To complete the transaction, approval from the Turkish antimonopoly authority and the energy regulator was required, along with negotiations on the refinancing conditions of the existing loan. This was crucial because ČEZ's parent company had guarantees for Akcez's obligations to a consortium of financing banks, which were extinguished in full upon completion of the transaction.
The sale of the stake in Akcez is part of ČEZ's strategic plan to divest certain assets in selected markets. The company aims to focus more on renewable sources and modern energy services.
Having entered the Turkish energy market in 2008, ČEZ intends to remain active in the country even after the sale of its Akcez stake. The sale of the second company, Akenerji Elektrik Üretim, where the Czech group holds approximately a 40% stake, is not as imminent. However, ČEZ also plans to address its future. According to Martin Novák, former CFO of ČEZ, it is currently more of a market-related question. He emphasized that the performance of Turkish companies covers their operations but does not yield significant contributions, attributing the complexity of the Turkish market to high inflation and the decline of the Turkish lira.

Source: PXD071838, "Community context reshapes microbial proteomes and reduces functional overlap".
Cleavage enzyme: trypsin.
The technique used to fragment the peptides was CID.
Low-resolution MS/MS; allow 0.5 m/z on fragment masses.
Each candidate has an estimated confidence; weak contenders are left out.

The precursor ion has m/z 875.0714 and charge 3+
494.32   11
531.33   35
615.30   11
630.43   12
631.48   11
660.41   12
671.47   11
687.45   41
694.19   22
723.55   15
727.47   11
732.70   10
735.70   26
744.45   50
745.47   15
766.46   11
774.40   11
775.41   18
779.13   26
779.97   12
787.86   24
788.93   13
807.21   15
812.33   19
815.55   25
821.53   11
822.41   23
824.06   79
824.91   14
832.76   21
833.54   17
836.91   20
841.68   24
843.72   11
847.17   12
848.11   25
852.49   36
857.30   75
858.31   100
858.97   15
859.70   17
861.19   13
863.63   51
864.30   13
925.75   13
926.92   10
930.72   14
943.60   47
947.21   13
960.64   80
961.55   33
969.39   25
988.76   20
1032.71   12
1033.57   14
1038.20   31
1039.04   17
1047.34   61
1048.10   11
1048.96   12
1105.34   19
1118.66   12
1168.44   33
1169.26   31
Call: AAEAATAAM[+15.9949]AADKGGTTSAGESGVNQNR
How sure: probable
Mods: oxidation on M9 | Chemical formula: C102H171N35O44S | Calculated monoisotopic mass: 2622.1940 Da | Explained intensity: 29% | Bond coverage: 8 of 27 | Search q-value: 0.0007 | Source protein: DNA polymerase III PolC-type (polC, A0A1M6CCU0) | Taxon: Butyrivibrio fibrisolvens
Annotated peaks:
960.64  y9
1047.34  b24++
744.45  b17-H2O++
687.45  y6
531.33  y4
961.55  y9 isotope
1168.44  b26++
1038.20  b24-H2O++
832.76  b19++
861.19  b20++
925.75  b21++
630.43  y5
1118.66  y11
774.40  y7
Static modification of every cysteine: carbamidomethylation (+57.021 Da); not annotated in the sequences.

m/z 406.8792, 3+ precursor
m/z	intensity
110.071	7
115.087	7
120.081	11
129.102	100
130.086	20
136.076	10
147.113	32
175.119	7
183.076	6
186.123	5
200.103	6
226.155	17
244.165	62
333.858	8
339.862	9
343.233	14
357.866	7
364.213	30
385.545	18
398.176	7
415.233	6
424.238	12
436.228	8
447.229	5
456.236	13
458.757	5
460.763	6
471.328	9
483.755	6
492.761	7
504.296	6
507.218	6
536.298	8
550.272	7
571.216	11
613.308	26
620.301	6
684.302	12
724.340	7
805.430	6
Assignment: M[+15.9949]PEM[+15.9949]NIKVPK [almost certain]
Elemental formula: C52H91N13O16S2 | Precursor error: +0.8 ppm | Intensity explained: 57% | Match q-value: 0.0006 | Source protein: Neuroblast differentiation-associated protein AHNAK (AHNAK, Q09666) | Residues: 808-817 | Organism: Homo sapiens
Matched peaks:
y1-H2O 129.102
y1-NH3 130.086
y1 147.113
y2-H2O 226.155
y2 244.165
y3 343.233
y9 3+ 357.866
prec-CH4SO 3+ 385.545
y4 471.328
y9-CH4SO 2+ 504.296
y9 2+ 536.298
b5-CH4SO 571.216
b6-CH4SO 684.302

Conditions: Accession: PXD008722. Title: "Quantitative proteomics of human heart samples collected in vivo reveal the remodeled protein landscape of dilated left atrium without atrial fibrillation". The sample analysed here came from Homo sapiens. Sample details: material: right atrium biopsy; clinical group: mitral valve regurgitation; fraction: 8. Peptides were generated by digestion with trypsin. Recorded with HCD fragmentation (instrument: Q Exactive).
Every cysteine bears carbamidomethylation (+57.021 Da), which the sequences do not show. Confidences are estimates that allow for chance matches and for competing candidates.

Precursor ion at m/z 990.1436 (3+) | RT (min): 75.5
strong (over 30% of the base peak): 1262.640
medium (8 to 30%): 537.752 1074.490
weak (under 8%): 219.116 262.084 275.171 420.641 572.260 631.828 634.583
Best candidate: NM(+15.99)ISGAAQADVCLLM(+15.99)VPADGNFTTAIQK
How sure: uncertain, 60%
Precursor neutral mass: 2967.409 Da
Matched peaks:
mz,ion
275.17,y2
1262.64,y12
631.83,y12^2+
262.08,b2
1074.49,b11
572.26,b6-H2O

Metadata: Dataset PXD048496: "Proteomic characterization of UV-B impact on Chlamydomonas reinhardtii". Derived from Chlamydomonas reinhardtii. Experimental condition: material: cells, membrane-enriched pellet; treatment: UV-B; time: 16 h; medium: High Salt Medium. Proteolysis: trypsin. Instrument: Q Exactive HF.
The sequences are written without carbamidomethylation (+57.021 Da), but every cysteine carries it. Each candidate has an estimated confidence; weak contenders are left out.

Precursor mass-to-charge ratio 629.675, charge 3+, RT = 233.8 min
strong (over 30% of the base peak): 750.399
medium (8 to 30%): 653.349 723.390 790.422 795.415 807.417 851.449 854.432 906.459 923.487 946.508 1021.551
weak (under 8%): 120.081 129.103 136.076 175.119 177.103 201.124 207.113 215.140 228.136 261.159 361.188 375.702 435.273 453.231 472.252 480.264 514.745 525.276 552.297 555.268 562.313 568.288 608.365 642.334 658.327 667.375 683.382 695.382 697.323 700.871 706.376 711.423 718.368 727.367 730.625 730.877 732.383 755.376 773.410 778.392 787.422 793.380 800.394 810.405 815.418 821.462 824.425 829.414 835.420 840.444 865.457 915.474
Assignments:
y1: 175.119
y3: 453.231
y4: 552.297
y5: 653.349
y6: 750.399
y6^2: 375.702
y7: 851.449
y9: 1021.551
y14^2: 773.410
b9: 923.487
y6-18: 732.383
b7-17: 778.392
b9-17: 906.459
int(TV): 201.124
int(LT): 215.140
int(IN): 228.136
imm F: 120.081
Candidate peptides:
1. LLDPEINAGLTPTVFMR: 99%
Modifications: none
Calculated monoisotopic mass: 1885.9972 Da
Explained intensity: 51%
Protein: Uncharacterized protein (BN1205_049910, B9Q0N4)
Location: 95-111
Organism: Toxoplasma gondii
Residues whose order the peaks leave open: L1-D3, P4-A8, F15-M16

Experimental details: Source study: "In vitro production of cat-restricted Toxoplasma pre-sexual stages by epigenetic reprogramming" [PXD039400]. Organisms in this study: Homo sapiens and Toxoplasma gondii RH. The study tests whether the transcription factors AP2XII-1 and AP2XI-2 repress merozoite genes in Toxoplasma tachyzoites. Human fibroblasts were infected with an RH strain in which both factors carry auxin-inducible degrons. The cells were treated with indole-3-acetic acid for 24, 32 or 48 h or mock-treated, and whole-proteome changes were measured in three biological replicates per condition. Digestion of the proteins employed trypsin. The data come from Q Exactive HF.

Currently operating in seven countries, including the Czech Republic, Slovakia, Germany, France, Poland, Romania, and Turkey, ČEZ's future international focus involves developing modern energy within ESCO services and renewable energy production.